In 1825, Danish chemist Hans-Christian took a step forward with the creation of a metal that he thought was pure aluminum. He said in his notes  “aluminum has a metallic luster and somewhat grayish color and breaks down water very slowly”. What he probably found was an aluminum–potassium alloy, not pure aluminum. 

It wasn’t until 1845 that German chemist Friedrich Wöhler had isolated the first pure aluminum metal, however, his technique, while superior to anything which came before it, was still expensive and difficult.

It was in this period in the mid 19th century that aluminum took on the reputation of being more valuable than gold. People knew what it was and it was possible to make, but it was hard and expensive to make, so there wasn’t much of it. 

French Emperor Napoleon III had a set of aluminum plates and utensils created for his banquets. However, it was so expensive to create that not everyone could use the aluminum plates, so they were reserved for himself and honored guests. Everyone else had to make do with plain old gold.

You can still see the aluminum dinnerware on display at the Palace of Versailles

When the United States build the Washington Monument, the giant obelisk was to be the tallest structure in the world at the time. The literal capstone of this great achievement was a pyramid set on the top made of 100 ounces of the most precious metal known at the time: aluminum. 

These ornamental uses were pretty much all aluminum was used for. It replaced gold and silver as a setting for some jewelry items

In 1852 the price of aluminum was $34 per ounce and the price of gold was only $19 per ounce. It was almost twice as expensive. 

In 1855 a dozen ingots of pure aluminum were put on display at the Paris Universal Exposition. People began speculating on how this new metal could be used including military and industrial applications, as well as more mundane things such as cookware.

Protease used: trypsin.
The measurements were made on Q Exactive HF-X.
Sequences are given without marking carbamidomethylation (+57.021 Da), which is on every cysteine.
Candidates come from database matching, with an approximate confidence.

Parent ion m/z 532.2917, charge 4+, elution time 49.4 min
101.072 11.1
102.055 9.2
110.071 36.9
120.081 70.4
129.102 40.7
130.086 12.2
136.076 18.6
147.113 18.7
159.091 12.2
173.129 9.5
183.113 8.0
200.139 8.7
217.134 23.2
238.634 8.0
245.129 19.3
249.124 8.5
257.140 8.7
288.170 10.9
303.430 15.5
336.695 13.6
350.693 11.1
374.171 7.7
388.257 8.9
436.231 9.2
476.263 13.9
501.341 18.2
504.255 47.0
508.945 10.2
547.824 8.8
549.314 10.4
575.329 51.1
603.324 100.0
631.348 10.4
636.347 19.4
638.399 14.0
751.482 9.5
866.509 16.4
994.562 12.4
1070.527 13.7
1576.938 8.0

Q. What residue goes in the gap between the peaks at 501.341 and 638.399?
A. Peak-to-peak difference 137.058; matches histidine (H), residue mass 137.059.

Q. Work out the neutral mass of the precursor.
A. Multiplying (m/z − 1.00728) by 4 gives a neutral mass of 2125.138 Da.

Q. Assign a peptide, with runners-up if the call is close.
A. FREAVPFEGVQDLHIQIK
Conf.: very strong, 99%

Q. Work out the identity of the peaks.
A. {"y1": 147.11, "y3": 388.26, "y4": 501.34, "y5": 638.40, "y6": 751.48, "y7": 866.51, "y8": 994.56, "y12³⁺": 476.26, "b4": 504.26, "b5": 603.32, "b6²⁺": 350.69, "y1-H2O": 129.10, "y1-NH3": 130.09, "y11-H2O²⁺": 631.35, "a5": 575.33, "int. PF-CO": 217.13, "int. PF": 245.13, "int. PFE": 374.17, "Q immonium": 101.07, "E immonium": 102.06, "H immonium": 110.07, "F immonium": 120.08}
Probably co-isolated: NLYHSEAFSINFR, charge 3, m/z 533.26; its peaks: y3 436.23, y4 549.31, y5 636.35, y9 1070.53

When Jules Verne envisioned going to the moon, he imagined the ship would be made out of aluminum. 

The exposition popularized aluminum and put more resources into perfecting techniques for its extraction.

Production slowly went up and prices slowly started coming down, but it still wasn’t enough to start an aluminum revolution. 

The big change in aluminum happened in the 1880s. There were two developments that radically changed the amount of aluminum that could be produced. 

In 1886, a student from Oberlin college, Charles Hall, and French engineer Paul Heroult, simultaneous developed a technique to affordably extract aluminum from aluminum oxide, using electricity. They made practical what Humphry Davy theorized 80 years earlier. 

In 1887, Austrian Karl Josef Bayer developed a chemical process to separate aluminum from the common aluminum ore, bauxite. 

Both of these processes are still used today. 

With these techniques in place, and the development of large scale electrical production, everything was in place for aluminum production on a large scale….and that is exactly what happened.